Michael M. Baylson, U.S.D.J.
The Court explained in some detail its reasons for issuing the Temporary Restraining Order (“TRO”) during the hearing on June 5, 2013. This case has been widely reported in the media. Some of the public commentary reveals that the individuals making comments have not listened to the audio transcript of the hearing where the Court detailed its reasoning for issuing the Order. Two of the important reasons are as follows:
First, Dr. Goldfarb, the physician for Plaintiffs’ daughter, Sarah, and an expert in the field of pediatric pulmonology, testified that the “Under 12 Rule” was developed almost 9 years ago and that, based on the medical and scientific experience that has accrued since that time, he believes the rule is “arbitrary, ” at least as applied to children between the ages of 5 and 11 who, like Sarah, have a disease process that is found in adults. Dr. Goldfarb testified that children in this group can now successfully receive adult lungs (often via a surgery that reduces the size of the lung), with survival rates and long-term outcomes that are essentially the same as adults.
A second factor underlying the Court’s ruling was the government’s appropriate disclosure at the hearing that the Organ Procurement and Transplantation Network (“OPTN”)— the national board that administers the organ transplant program—has scheduled an emergency meeting for Monday, June 10, 2013. One of the items on OPTN’s agenda is whether it should suspend operation of the Under 12 Rule pending more detailed study. The fact that the OPTN is holding an emergency meeting for this purpose suggests, in accord with Dr. Goldfarb’s testimony, that legitimate questions exist about the validity and wisdom of the Under 12 Policy.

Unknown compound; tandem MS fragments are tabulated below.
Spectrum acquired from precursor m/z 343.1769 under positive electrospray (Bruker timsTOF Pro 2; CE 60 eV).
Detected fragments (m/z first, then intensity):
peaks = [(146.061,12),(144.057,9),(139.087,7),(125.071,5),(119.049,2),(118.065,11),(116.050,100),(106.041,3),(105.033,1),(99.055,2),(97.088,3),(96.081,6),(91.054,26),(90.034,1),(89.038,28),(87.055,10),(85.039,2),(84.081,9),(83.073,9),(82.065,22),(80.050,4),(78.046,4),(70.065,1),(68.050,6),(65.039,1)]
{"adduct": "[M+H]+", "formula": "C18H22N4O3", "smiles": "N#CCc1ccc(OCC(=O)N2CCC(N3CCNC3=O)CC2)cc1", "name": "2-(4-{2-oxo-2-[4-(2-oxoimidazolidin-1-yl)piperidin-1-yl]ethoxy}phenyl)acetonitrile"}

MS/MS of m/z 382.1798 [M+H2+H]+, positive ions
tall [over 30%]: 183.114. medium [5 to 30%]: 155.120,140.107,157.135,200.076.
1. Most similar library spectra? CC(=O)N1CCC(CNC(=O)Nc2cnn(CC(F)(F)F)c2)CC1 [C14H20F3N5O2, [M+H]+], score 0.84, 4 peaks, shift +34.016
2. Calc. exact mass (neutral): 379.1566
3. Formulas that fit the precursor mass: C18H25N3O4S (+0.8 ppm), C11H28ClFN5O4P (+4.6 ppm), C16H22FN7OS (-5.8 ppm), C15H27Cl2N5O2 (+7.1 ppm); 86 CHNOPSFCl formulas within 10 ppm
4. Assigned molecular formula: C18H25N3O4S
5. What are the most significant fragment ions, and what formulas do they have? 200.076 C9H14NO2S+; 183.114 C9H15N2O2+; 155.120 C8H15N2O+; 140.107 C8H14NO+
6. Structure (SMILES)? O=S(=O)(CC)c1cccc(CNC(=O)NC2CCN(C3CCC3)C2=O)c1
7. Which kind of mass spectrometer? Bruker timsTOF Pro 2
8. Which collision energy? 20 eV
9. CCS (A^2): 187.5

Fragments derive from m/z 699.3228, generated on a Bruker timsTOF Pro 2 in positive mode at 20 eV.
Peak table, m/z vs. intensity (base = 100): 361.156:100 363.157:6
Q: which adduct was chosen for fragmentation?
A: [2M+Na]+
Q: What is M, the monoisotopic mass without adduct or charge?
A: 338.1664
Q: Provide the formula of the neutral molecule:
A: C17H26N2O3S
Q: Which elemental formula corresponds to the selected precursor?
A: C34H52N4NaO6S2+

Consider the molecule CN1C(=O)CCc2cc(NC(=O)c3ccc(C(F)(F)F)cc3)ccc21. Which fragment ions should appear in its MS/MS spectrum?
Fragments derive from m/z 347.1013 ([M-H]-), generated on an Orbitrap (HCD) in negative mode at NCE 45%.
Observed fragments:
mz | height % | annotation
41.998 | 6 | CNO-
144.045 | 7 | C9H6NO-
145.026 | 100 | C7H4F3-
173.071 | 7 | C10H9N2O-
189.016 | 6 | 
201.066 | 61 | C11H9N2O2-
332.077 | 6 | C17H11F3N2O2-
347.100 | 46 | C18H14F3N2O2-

Considering these and other factors, the Court concluded that issuance of the TRO was very much in the interest of the public as well as the Plaintiffs and Sarah. If, for example, the OPTN decides to suspend the rule on Monday, it would be a tragedy if Sarah were to die prior to the meeting from remaining ineligible for lungs that would have otherwise become available if she were treated as an adult.
Finally, this Court did not in any way, shape, or form dictate when or whether Sarah should receive a lung transplant. The only legal effect of the ruling is that, for the limited duration of the TRO, Sarah will be treated the same as adults and will receive a ranking based on the details of her case relative to others, as provided by federal statutes and regulations.
A further hearing is scheduled for June 14, 2013.
The audio transcript of the hearing is available to the public on PACER, the Federal Court’s publically available ...